You can either combine two predicates with the proper logical method or concatenate the strings, before you do the test.

  • The list of student than do not have an a or A in their name. Try BOTH variants, using separate method names.

  • The list of students that match a certain criterium, expressed as a Predicate<Student>.
    Construct the predicate and invoke the method with this predicate as parameter. Be imaginative with the functionality.

example predicate
    Predicate<Student> redHaired s -> s.getHairColor() == HairColor.RED;

In all cases use streams and lambdas.


(1) Add a field to the Student class holding of Map of study-topics to grade: Map<String,Double>.
(2) Stream the students and flatMap the students to a stream of grades and compute the overall average of the grades.
(3) Stream the students and flatMap to Map.Entry<String,Double> and collect into a Map of study-topics to average grade.

2.2. CSV to Object Stream

Reading from student disc. Mhw.[1]. or any other kind of object for that matter.

In this task you will write a small utility class that will help you to test things.

The class is a CSVObjectReader and has one constructor and one method.

Of course, you start with tests. To do that, you will find a student.csv file in the NetBeans-IDE project.

The test should:

  • For the constructor call use {@code Factories::createStudent} as creator. From the String "students.csv", create a Path java.nio.file.Path using the Paths utility class in the same package.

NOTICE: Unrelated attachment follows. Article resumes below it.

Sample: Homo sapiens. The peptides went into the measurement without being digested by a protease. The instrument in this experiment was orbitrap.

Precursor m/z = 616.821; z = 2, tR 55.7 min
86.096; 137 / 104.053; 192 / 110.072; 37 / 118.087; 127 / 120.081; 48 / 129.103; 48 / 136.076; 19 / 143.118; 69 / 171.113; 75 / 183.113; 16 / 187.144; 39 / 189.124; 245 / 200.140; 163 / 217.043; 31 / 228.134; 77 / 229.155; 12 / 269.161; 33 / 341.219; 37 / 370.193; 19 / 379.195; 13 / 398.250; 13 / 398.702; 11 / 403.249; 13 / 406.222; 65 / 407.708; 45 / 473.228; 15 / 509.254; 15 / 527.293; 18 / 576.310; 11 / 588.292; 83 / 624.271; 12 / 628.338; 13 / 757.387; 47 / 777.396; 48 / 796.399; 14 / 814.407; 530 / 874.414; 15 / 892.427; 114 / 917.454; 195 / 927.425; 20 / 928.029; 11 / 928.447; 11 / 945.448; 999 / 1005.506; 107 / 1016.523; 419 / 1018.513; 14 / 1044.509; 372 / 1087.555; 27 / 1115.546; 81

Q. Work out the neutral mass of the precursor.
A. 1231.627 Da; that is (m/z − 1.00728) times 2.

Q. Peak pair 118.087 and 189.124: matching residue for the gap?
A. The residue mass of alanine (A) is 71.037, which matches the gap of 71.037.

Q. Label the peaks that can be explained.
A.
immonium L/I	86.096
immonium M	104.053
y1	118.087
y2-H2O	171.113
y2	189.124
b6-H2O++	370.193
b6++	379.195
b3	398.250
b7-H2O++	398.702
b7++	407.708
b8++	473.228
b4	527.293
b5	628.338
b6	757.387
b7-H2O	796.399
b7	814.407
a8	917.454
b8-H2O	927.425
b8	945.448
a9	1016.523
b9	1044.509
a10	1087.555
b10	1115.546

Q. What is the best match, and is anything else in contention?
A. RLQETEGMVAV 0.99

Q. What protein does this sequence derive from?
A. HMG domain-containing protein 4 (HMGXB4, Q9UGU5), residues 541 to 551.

• Start the stream with {@code Student.class} as objectType parameter and use the regular expression (String) {@code "^\\d+$"} to create a lambda expression as the predicate to ensure that the first string in the array of strings contains only digits.

  • Collect the resulting stream in a list and assert

    • The list is not null.

    • The list is not empty.

    • The list has 50 elements.

    • The list contains a student with the name "Olympia Oliphant" at index three.

  • In all the asserts, use a message and make sure you put the arguments to the assertXXX method in the proper order.

From the test you can infer that:

  • The constructor takes two parameters: The type of the object this stream will produce/contain and the filename (a String) from which the content is read. The type of the type parameter is Class<?> type which you can read as a class object of some (yet) unknown type.

The said method is stream() and takes two parameters:

  • a Function, called creator, which it selves accepts (as in consumes) an array of String, and returns a T.

  • a Predicate called rowFilter which accepts (also as in consumes) an array of `String`s and says yes or no to the question: is this string suitable?

The use case of this utility class is to read data from files and turn them into real (Java) objects.

You can use it as is shown in the listing below

2.2.1. Show that it works

To show the use of this class, create a csv file, of take it from an earlier project, and define a type, say student with studentnumber, name, birthdata, and gender.